2,2,4-Trimethylpentane 44.310 30.49 19,053 5,061.5
Naphthenes
Cyclopentane 44.636 33.52 19,193 3,129.0
Methylcyclopentane 44.636? 33.43? 19,193? 3,756.6?
Cyclohexane 43.450 33.85 18,684 3,656.8
Methylcyclohexane 43.380 33.40 18,653 4,259.5
Monoolefins
Ethylene 47.195 -- -- --
Propylene 45.799 -- -- --
1-Butene 45.334 -- -- --
cis-2-Butene 45.194 -- -- --
trans-2-Butene 45.124 -- -- --
Isobutene 45.055 -- -- --
1-Pentene 45.031 -- -- --
2-Methyl-1-pentene 44.799 -- -- --
1-Hexene 44.426 -- -- --
Diolefins
Isoprene 44.078 - -- --
Nitrous derived
Nitromethane 10.513 -- -- --
Nitropropane 20.693 -- -- --
Acetylenes
Acetylene 48.241 -- -- --
Methylacetylene 46.194 -- -- --
1-Butyne 45.590 -- -- --
1-Pentyne 45.217 -- -- --
Aromatics
Benzene 40.170 -- -- --
Toluene 40.589 -- -- --
o-Xylene 40.961 -- -- --
m-Xylene 40.961 -- -- --
p-Xylene 40.798 -- -- --
Ethylbenzene 40.938 -- -- --
1,2,4-Trimethylbenzene 40.984 -- -- --
n-Propylbenzene 41.193 -- -- --
Cumene 41.217 -- -- --
Alcohols
Methanol 19.930 15.78 8,570 638.6
Ethanol 26.70 22.77 12,412 1,230.1
1-Propanol 30.680 24.65 13,192 1,843.9
Isopropanol 30.447 23.93 13,092 1,829.9
n-Butanol 33.075 26.79 14,222 2,501.6
Isobutanol 32.959 26.43 14,172 2,442.9
tert-Butanol 32.587 25.45 14,012 2,415.3
n-Pentanol 34.727 28.28 14,933 3,061.2
Isoamyl alcohol 31.416? 35.64? 13,509? 2,769.3?
Ethers
Methoxymethane 28.703 -- 12,342 1,322.3
Ethoxyethane 33.867 24.16 14,563 2,510.2
Propoxypropane 36.355 26.76 15,633 3,568.0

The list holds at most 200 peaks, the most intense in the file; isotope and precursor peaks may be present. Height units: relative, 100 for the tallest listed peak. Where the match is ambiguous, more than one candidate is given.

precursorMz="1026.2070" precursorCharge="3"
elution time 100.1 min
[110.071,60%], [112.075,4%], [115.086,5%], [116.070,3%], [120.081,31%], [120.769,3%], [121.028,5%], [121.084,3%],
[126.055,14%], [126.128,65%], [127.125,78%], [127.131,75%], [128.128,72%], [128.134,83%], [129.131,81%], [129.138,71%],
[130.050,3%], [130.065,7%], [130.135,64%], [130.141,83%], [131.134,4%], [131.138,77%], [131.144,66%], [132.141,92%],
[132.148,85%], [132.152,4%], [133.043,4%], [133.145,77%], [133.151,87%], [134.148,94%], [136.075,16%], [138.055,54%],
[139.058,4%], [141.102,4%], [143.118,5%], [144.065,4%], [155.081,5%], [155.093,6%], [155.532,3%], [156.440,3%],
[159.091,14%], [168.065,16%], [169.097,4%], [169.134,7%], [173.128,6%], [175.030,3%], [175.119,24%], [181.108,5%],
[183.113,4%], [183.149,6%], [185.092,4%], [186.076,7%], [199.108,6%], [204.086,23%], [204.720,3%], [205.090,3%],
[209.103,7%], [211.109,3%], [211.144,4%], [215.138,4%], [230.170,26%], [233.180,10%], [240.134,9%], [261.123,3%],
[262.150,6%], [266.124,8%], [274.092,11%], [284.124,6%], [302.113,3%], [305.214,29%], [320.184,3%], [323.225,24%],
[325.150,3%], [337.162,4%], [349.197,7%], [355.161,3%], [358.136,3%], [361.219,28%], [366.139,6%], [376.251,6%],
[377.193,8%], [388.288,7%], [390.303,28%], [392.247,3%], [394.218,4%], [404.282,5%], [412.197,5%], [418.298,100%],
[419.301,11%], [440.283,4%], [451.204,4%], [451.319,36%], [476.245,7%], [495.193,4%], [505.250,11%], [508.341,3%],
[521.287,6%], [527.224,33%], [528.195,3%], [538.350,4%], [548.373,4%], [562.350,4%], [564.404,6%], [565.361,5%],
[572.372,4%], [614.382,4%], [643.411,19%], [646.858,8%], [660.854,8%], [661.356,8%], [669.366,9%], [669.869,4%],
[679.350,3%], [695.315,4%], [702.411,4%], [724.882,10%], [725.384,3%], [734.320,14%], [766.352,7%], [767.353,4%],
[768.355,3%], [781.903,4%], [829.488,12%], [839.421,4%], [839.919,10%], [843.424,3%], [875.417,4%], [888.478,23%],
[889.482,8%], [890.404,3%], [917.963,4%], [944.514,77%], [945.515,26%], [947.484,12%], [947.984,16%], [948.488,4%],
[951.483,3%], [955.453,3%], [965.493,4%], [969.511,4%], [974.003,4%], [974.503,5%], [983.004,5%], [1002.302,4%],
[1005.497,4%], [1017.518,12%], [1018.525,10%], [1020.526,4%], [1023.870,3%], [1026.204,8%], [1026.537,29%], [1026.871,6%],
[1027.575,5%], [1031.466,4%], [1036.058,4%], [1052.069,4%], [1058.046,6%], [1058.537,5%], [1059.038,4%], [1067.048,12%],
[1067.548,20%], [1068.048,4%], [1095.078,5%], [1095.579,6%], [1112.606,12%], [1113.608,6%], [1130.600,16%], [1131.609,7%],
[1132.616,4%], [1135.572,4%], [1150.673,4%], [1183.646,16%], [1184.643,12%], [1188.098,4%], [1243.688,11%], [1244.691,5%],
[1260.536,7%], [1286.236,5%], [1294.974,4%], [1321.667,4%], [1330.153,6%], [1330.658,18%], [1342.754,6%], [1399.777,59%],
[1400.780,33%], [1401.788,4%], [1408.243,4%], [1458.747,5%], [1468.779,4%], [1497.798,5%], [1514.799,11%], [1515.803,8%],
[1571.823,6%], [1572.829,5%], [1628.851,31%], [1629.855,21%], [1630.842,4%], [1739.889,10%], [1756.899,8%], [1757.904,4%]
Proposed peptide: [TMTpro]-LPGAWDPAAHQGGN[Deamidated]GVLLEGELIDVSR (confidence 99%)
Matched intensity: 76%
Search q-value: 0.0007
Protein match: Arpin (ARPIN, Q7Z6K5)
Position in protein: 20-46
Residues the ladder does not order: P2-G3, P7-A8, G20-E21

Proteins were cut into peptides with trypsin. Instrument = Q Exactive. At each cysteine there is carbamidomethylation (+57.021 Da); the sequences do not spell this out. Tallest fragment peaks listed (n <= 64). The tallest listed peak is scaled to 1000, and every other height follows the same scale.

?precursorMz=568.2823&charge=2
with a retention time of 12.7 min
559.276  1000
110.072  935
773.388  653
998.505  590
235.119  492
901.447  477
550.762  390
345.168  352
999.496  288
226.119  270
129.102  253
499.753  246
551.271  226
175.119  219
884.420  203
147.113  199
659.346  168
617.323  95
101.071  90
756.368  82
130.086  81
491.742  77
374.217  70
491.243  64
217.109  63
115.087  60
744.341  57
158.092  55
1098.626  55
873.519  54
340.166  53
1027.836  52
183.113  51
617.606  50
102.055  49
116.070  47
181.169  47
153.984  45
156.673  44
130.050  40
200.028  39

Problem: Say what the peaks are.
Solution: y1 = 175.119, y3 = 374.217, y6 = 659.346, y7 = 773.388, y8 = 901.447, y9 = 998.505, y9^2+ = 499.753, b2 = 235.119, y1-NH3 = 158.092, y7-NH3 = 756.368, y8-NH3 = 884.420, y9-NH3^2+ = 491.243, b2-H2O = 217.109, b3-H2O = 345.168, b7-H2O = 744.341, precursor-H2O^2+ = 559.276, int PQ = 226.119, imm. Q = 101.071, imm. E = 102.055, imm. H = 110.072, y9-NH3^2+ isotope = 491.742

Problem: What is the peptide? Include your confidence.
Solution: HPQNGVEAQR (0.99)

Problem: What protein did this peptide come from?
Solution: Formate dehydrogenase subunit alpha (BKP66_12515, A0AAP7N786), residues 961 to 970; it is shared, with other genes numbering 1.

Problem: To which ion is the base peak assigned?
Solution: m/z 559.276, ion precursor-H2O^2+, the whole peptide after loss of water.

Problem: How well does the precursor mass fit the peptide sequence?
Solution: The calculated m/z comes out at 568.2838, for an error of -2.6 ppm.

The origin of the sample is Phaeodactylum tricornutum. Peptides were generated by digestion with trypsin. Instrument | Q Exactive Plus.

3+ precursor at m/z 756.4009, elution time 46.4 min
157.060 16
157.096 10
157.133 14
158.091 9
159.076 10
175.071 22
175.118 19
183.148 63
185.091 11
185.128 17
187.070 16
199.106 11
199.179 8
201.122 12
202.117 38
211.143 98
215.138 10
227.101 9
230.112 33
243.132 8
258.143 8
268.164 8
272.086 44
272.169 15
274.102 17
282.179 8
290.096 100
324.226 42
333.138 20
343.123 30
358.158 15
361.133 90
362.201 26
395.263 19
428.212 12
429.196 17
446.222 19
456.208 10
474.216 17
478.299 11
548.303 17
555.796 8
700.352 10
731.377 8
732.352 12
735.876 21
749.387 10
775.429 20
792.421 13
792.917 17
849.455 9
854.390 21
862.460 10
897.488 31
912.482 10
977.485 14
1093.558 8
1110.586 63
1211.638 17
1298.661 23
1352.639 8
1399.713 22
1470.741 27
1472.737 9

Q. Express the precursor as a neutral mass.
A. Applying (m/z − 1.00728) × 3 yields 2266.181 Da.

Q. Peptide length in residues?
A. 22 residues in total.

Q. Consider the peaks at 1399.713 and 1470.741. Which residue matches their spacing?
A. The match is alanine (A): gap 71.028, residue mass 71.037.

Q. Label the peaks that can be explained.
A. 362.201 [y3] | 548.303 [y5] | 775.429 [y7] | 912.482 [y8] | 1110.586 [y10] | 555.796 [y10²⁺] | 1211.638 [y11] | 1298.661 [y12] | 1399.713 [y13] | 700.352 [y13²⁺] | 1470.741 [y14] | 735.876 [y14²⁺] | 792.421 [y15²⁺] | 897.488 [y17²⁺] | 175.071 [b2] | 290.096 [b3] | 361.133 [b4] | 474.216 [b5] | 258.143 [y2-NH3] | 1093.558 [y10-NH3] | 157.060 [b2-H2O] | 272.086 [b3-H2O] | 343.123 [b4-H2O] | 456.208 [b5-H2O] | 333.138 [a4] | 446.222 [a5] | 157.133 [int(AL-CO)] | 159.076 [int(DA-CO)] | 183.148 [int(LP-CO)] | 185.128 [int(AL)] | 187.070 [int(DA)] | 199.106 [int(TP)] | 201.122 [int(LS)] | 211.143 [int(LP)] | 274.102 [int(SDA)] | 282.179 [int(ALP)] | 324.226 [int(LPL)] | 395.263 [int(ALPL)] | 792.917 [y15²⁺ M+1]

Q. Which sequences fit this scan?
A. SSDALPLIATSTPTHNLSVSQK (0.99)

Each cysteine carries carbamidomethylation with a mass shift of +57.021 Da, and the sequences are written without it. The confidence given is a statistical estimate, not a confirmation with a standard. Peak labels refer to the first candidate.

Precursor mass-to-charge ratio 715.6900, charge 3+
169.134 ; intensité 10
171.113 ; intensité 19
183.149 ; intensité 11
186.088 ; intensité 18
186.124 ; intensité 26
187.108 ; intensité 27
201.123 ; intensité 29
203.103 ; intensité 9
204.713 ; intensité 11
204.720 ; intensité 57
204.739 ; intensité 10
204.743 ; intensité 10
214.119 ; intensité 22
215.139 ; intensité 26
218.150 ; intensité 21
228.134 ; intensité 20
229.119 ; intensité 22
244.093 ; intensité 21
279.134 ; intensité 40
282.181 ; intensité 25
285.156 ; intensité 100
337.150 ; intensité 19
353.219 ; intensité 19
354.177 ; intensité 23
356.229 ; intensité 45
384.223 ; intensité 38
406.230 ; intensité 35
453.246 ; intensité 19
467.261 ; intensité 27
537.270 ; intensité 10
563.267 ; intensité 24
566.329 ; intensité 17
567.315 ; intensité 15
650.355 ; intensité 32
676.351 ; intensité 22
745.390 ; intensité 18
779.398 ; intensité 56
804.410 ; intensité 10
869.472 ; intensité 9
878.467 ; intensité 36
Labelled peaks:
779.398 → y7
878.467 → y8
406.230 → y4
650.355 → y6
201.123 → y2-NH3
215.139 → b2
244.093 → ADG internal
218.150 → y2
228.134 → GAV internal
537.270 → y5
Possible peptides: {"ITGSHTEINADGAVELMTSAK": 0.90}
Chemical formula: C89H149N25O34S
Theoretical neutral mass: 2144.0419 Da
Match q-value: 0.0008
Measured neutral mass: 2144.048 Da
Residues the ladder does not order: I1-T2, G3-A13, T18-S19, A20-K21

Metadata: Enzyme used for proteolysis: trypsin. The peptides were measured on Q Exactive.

Butoxybutane 37.798 28.88 16,253 4,922.4
Aldehydes and ketones
Formaldehyde 17.259 -- -- 570.78 [8]
Acetaldehyde 24.156 -- -- --
Propionaldehyde 28.889 -- -- --
Butyraldehyde 31.610 -- -- --
Acetone 28.548 22.62 -- --
Other species
Carbon (graphite) 32.808 -- -- --
Hydrogen 120.971 1.8 52,017 244
Carbon monoxide 10.112 -- 4,348 283.24
Ammonia 18.646 -- 8,018 317.56
Sulfur (solid) 9.163 -- 3,940 293.82
Note
• There is no difference between the lower and higher heating values for the combustion of carbon, carbon monoxide and sulfur since no water is formed during the combustion of those substances.
• BTU/lb values are calculated from MJ/kg (1 MJ/kg = 430 BTU/lb).

## Higher heating values of natural gases from various sources

The International Energy Agency reports the following typical higher heating values per Standard cubic metre of gas:[9]

The lower heating value of natural gas is normally about 90% of its higher heating value. This table is in Standard cubic metres (1atm, 15°C), to convert to values per Normal cubic metre (1atm, 0°C), multiply above table by 1.0549.

## References

• Guibet, J.-C. (1997). Carburants et moteurs. Publication de l'Institut Français du Pétrole. ISBN 978-2-7108-0704-9.
1. ^ a b Schmidt-Rohr, K (2015). "Why Combustions Are Always Exothermic, Yielding About 418 kJ per Mole of O2". J. Chem. Educ. 92 (12): 2094-2099. Bibcode:2015JChEd..92.2094S. doi:10.1021/acs.jchemed.5b00333.
2. ^ Note however that a compound like nitroglycerine for which the formula predicts a zero heat of combustion does not actually "combust" in the sense of reacting with air or oxygen. Nitroglycerine will explode, giving off heat, but this is a decomposition requiring no molecular oxygen to react with the nitroglycerine. The formula also gives poor results for (gaseous) formaldehyde and carbon monoxide.
3. ^ Kharasch, M.S. (February 1929). "Heats of combustion of organic compounds". Bureau of Standards Journal of Research. 2 (2): 359. doi:10.6028/jres.002.007. ISSN 0091-1801.
4. ^ Zwolinski, BJ, & Wilhoit, RC (1972) Heats of formation and Heats of Combustion in American Institute of Physics Handbook, 3rd ed., D.E. Gray, ed., McGraw-Hill, New York, pp. 4-316-342. https://web.mit.edu/8.13/8.13c/references-fall/aip/aip-handbook-section4l.pdf
5. ^ Air Quality Engineering, CE 218A, W. Nazaroff and R. Harley, University of California Berkeley, 2007
6. ^
7. ^ a b "NIST Chemistry WebBook". webbook.nist.gov.
8. ^ "Methanal". webbook.nist.gov.
9. ^ "Key World Energy Statistics (2016)" (PDF). iea.org.